Soon after the announcement of the shortlist of this year’s Miles Franklin Literary Award (‘the Miles’), bookmaker Tom Waterhouse installed Anna Funder’s All That I Am (2011) as favourite. Fair enough, too: it’s an astute and absorbing Australian novel about, among other things, Nazism’s long shadow. But Waterhouse favoured Funder – oddly – because her non-fiction book Stasiland (2003) won the Samuel Johnson Prize in 2004. He asserted – debatably, even if it proves correct in 2012 – ‘a strong positive correlation’ between the Miles and the Australian Book Industry Awards. Most interestingly, he noted that the administrators of the Miles, The Trust Company, have now authorised the judges to extend their interpretation of Australianness beyond geography.
An intriguing revelation accompanied the 2012 shortlist. John Atkin, The Trust Company’s CEO, stated that ‘we have been looking at the ambiguity around “Australian life in any of its phases”. It has been much cause for debate and there has been a traditionally conservative interpretation of the quote. I wrote to the judges authorising them to use their discretions to modernise the interpretation of “Australianess” (sic) beyond geographical boundaries to include mindset, language, history and values, as is in keeping with the current Australian literary landscape.’
For over fifty years, the Miles has rewarded fine, if occasionally dodgy or pedestrian, Oz Lit, but it has also provoked discord over what Franklin’s phrase ‘Australian life in any of its phases’ should or shouldn’t mean. In part, then, Atkin’s statement is commendable and overdue, although it’s worth remembering that Franklin herself never dictated a conservative outlook. But if 2012 marks the beginning of a sleek new era for the Miles, Atkin’s comment also recognises that judging panels have already – for years – been broadening their collective interpretation of Australianness.
One historically mysterious element of the Miles is how a judging panel weighs ‘Australian life’ against the stipulation that the winner should also be ‘of the highest literary merit’. For example, was Peter Carey’s Parrot and Olivier in America Australian enough to make the 2010 longlist but insufficiently Australian to make the shortlist or to win? Hopefully not: what’s the point in being slightly eligible?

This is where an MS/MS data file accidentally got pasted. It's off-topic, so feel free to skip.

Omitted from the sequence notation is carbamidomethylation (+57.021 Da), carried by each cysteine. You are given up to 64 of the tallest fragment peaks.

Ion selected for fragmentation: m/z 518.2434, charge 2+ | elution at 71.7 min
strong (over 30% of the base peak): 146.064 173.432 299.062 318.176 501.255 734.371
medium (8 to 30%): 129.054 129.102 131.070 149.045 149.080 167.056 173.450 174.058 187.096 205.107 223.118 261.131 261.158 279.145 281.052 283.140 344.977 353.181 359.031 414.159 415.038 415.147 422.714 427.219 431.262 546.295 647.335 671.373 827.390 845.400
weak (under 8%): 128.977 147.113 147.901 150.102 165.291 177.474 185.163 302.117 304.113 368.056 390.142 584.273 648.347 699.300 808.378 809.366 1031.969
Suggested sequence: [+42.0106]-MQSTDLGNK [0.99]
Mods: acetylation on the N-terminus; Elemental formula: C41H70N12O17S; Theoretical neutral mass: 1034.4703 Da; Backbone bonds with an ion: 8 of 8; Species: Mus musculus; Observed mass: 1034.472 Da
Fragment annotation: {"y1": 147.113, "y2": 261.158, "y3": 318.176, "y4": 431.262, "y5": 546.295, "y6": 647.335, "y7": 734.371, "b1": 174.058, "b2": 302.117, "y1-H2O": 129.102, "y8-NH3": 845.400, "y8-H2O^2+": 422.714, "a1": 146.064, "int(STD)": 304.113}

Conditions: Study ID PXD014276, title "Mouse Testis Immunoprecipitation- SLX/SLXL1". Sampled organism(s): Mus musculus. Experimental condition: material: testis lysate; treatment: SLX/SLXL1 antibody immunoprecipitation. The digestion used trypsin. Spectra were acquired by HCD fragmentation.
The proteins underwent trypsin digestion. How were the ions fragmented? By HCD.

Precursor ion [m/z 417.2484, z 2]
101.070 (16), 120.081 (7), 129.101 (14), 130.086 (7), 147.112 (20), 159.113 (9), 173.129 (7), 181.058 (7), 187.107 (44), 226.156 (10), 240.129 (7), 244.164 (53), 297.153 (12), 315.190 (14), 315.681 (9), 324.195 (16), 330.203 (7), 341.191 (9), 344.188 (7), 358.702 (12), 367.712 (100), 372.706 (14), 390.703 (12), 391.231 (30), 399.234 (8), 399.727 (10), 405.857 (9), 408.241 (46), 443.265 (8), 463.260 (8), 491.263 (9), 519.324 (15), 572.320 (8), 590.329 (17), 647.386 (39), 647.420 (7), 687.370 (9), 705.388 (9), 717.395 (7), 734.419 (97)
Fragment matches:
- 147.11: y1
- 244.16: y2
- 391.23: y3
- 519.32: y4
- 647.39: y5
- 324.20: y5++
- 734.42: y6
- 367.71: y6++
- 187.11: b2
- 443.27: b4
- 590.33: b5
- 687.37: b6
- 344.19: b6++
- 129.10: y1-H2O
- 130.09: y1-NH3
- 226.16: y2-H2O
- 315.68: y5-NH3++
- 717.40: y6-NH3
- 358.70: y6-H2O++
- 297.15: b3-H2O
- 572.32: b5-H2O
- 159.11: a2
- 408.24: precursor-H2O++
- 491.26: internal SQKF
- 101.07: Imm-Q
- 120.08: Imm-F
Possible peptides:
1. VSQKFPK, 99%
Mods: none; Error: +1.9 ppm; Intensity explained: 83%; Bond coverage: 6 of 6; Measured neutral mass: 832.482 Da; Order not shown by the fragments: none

Three cheers, then, if the new directive gives Funder’s All That I Am an equal chance of winning. Still, given the gritty tone of her novel’s Sydney scenes, in which the character Ruth confronts old age and recalls her earlier life of political dissent, the novel’s Australianness speaks for itself. If Funder wins (she deserves to, but so do Gillian Mears and Frank Moorhouse), it will represent less of a landmark moment than, say, when Peter Carey won in 1998 for Jack Maggs, set in Dickensian London.
On eligibility itself, the new directive is sensible and laudable, but also mysterious. Try getting a fix on what the words ‘mindset, language, history and values’ might – or might not – mean. For example, ‘language’ presumably doesn’t mean languages other than English, although foreigners can enter. Does it mean a story written in an Australian way? If so, what does that mean? Nicholas Jose raises the example of Nikki Gemmell’s The Bride Stripped Bare (2003), first published anonymously: ‘set in London, [it] always struck me as Australian in its association of sun and freedom, though the author is Anonymous, hiding identity and national origin.’
The fluid quality of ‘mindset, language, history and values’ appears to give the judges the freedom – or the burden – to be intellectually creative. But it is the increased subtlety of the judges’ decision-making, added to the Miles’s historical reputation for conservatism, that has fuelled some of the recent debate about eligibility and non-eligibility. That is one reason why official lists of ineligible titles and entered works (past and present) should be in the public domain – to promote and celebrate, not avoid, productive disagreement. Last year, a Trust Company representative told me this was not possible because ‘The Trust Company and the judges wish to maintain the focus of the Miles Franklin Literary Award on successful novelists. As trustee, The Trust Company respects the independence of the judges and maintaining general confidentiality around the award reflects its faith in both the calibre of the panel and rigour of its judging process.’ The first reason has merit, but the second reason demonstrates not faith but a lack of faith in judging panels. It underrates the magnificent – if weirdly shaped – cultural monument the Miles has become. And despite positive developments such as the annual oration, it suggests a lingering official reticence around having the Miles fulfil its untapped potential, presumably out of a desire to avoid seemingly negative debate.
Too few people read Australian literature. The Miles is wonderfully placed to drive discussion about literature’s role in defining who we were, are, and will be – and to help put desperately needed bums on seats.